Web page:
One can’t help wonder when the “Uberization” of the work force will start to have a profound effect for all enterprises, manufacturing or otherwise. Instead of having a dedicated payroll, is it possible that corporations could put work requests out to the bidder yielding the greatest value, on demand and real time? Will our future work schedules be scheduled by an app on a smart-phone? In this scenario, corporations would not have to pay for idle time. Nor vacations. Nor sick time. Nor pensions.

Solutions for Manufacturing

Everyone is well aware of the scores of large manufacturing companies that did not evolve quickly enough to survive, only to become insolvent or be gobbled up by nimbler competition: General Foods; Standard Oil; Compaq, and; MCI WorldCom. Today, perhaps more than even, given the unprecedented change in the manufacturing, companies must have the ability to adapt to known challenges. Even more pressing is to have the flexibility to move in directions that are not yet known. CSC can help companies with this challenge.

CSC has been helping companies transform their business and IT environments for over 50 years. We recognize the need to help companies shed the burden of inflexible applications, data repositories, servers and networks while allowing them to establish the Information Technology foundation to adapt to the unknown needs of tomorrow.

We have thousands of consultants who help clients transform into a flexible, digital enterprise. We assist companies to build mobile applications that are relevant to their customers. We provide cyber solutions that prevent unwanted intrusions into their data, manufacturing machines and vehicles. A recent study by the global consulting firm, AlixPartners, discovered that only 17% of potential customers would trust automakers to program the car’s software versus 41% of respondents preferring the programming be done by expert programmers. While automakers are intensely focused on quality products, CSC is a leading partner that would help transform all areas of information technology.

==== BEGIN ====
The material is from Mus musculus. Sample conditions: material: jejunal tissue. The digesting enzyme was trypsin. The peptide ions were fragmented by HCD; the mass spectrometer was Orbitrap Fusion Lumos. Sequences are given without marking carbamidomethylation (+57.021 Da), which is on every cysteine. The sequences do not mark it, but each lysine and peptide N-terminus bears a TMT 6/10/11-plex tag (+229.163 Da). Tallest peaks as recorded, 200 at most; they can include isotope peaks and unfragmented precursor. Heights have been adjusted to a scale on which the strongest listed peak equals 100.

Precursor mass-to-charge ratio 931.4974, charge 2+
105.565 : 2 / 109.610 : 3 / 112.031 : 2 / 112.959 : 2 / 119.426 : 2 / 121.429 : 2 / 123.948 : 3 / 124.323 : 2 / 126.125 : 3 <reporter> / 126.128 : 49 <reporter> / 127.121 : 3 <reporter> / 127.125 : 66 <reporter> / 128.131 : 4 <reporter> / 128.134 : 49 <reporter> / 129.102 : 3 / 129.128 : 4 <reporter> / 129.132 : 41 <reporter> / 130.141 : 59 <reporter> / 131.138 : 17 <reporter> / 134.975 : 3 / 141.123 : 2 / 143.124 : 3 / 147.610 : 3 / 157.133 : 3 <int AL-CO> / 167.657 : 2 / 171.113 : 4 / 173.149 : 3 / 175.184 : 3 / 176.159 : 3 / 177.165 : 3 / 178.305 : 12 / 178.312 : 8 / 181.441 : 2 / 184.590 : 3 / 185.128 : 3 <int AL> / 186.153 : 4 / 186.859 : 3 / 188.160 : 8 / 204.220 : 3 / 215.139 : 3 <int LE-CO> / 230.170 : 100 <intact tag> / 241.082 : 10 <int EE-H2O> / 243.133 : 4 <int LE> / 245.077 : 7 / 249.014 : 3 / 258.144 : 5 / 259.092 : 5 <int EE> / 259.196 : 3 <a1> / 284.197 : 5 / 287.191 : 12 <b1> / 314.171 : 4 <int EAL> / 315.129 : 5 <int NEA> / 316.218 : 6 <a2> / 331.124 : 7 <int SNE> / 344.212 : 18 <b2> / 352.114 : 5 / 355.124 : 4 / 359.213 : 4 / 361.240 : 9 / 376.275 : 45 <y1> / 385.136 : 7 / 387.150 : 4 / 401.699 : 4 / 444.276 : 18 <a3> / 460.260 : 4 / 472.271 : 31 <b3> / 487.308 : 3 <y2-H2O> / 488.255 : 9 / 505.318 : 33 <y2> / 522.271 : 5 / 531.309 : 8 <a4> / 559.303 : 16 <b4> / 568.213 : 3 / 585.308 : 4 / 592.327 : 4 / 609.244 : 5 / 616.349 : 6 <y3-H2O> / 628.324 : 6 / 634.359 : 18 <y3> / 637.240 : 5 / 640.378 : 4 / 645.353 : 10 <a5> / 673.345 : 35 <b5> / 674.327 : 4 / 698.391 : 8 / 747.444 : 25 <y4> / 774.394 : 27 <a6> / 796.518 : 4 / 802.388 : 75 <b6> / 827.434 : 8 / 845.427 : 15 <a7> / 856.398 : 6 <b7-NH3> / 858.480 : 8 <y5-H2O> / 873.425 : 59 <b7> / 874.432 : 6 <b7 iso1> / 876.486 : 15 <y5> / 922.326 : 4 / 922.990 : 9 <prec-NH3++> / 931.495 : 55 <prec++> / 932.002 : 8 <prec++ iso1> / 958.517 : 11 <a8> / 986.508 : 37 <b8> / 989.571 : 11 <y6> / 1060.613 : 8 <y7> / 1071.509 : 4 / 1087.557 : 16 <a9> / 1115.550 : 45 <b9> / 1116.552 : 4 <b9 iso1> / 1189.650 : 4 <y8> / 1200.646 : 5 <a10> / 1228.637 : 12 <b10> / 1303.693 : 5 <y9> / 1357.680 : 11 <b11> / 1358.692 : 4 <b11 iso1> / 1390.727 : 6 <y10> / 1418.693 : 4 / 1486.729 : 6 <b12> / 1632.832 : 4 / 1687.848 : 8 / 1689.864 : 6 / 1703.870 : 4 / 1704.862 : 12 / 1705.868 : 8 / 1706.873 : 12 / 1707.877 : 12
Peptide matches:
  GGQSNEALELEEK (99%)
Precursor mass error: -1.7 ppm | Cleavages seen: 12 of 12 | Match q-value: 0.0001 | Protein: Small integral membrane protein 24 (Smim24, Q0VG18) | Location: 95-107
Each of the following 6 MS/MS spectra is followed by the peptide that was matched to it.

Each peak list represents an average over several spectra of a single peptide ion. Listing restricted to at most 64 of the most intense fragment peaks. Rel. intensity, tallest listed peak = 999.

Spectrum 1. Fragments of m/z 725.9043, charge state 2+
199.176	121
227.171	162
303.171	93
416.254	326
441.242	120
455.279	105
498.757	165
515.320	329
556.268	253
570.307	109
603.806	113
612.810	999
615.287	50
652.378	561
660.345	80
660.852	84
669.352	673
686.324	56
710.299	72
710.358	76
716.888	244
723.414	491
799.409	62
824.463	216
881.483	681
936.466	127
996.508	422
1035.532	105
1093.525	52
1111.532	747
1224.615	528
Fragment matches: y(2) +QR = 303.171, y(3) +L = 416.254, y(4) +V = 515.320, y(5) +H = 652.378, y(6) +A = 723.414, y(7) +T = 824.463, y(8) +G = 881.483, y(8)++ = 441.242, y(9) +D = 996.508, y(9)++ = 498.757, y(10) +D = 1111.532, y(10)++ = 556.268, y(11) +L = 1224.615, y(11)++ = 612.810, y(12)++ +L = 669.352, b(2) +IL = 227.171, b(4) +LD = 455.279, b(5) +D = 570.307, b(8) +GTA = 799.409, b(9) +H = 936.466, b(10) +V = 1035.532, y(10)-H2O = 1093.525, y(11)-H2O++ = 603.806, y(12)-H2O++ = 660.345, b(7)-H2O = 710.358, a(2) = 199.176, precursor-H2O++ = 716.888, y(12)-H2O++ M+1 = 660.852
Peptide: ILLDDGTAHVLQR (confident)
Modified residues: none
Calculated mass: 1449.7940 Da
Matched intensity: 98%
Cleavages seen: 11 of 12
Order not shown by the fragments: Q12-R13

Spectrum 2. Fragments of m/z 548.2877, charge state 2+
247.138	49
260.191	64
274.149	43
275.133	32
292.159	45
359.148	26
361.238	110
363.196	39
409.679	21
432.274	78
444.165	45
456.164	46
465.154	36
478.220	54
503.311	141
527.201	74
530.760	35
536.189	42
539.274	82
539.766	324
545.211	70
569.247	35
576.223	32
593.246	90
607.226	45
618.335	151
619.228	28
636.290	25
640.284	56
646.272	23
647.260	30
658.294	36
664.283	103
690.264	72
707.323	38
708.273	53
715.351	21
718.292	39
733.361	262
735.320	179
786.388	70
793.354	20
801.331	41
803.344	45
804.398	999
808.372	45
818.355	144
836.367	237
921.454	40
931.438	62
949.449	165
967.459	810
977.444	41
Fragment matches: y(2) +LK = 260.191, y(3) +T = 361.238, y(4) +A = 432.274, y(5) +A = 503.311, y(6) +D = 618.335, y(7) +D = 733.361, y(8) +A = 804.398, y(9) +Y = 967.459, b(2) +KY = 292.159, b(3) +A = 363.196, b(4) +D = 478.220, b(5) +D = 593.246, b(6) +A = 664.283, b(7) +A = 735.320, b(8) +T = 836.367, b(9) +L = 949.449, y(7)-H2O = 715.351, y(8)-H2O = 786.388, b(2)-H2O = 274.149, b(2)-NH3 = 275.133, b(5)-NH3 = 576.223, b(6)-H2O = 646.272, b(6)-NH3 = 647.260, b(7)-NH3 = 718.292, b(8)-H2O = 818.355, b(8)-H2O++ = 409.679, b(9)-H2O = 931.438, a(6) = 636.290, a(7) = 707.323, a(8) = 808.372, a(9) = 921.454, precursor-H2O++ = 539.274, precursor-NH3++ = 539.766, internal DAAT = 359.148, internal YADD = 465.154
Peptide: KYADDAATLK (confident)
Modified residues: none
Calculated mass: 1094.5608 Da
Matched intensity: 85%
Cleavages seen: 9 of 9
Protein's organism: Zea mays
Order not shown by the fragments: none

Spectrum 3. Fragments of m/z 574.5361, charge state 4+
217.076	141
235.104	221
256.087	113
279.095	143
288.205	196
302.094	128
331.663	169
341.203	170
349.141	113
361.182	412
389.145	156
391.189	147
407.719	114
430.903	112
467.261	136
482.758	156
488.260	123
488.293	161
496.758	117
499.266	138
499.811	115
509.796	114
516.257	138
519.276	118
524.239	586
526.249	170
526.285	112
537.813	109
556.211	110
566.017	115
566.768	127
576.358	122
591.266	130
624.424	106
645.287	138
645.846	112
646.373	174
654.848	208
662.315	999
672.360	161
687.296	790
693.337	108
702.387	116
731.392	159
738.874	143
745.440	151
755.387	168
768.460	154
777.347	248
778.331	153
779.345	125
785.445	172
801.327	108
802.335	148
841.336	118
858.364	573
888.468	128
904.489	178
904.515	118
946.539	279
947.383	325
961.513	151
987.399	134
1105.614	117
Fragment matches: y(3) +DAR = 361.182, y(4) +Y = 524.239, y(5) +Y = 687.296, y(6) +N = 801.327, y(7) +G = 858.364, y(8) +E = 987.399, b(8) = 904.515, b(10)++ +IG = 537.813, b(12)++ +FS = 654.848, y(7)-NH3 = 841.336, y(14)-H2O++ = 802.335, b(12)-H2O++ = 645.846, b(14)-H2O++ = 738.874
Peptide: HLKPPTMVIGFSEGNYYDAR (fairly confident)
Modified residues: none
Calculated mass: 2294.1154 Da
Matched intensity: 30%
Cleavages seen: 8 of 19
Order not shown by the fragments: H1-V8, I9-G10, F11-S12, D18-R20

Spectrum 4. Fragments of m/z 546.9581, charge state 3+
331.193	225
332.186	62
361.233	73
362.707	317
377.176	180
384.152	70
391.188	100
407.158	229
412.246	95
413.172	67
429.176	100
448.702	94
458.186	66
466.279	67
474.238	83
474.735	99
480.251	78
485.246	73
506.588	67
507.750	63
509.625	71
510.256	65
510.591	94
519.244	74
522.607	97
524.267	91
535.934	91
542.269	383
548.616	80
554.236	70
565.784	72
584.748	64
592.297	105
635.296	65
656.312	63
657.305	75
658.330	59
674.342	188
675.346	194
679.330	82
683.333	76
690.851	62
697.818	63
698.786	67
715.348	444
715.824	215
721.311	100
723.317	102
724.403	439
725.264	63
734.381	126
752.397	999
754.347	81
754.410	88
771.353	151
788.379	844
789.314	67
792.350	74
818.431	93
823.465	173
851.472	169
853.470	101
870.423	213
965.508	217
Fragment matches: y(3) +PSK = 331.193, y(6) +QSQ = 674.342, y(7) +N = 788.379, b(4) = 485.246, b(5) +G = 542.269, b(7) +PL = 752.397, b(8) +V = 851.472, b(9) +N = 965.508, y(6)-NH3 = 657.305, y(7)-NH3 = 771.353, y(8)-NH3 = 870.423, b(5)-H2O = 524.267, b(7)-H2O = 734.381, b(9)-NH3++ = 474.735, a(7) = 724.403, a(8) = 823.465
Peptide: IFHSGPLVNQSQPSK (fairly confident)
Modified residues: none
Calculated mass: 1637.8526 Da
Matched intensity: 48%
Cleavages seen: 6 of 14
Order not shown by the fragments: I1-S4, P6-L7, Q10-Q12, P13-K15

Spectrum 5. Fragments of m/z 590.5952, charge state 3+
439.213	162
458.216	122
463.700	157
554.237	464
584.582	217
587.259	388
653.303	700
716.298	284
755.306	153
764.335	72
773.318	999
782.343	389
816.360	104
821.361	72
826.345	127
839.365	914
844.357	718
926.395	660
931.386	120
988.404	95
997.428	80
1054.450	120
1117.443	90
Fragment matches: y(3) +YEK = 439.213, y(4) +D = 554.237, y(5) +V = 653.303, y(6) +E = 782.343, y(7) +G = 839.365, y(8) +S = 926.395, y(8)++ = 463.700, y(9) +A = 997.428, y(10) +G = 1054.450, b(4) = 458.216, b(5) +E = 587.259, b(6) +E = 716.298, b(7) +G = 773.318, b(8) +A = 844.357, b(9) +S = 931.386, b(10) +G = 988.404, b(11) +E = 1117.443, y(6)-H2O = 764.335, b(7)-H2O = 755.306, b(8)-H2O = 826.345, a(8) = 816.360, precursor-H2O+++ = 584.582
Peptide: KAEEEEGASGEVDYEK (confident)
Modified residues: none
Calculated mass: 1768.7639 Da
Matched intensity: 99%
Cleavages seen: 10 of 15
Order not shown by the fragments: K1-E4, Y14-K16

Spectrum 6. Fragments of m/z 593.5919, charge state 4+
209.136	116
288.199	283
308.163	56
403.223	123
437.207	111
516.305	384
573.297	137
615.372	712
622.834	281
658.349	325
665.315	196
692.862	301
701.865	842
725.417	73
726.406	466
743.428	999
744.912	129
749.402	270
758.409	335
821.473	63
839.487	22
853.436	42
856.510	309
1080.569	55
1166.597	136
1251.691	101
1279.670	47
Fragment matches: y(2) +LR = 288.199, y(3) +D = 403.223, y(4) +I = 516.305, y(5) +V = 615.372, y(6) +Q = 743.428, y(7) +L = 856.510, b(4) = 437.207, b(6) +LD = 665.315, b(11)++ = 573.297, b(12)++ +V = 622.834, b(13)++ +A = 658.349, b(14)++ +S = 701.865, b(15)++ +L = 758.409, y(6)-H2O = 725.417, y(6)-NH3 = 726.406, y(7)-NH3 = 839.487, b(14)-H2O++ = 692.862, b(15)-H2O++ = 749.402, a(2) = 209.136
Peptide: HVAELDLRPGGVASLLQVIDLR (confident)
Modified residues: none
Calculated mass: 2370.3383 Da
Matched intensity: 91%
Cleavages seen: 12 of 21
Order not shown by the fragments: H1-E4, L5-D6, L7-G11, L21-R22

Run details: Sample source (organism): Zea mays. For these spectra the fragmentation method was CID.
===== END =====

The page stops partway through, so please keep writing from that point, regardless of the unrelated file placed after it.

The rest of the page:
By moving to a Digital Enterprise, OEMs will be able to uncover the invaluable information found within their data stores. Cloud and other next-gen solutions can help manufacturers reduce capital expenditures and improve interactions with shoppers. A transformative digital enterprise will allow clients to build products more quickly and with greater certainty while addressing emerging threats. It will provide for a competitive advantage and position clients for the uncertain road ahead.

Jeffrey DymmJeff Dymm is General Manager of Manufacturing in the Americas for CSC. With more than 30 years of experience in IT services, consulting, outsourcing, service delivery and relationship building, he is responsible for solutions to Automotive, Chemical and industrial Manufacturing firms. He formerly led CSC’s Consulting organization in the Americas. He previously served as Global Client Partner for Wipro, Consulting Partner for IBM and a technology architect at EDS. Based in Rochester, Michigan, he holds a Bachelor’s degree in Computer Science from the University of Windsor (Canada) and an MBA from Michigan State University. Connect with him on LinkedIn or Twitter.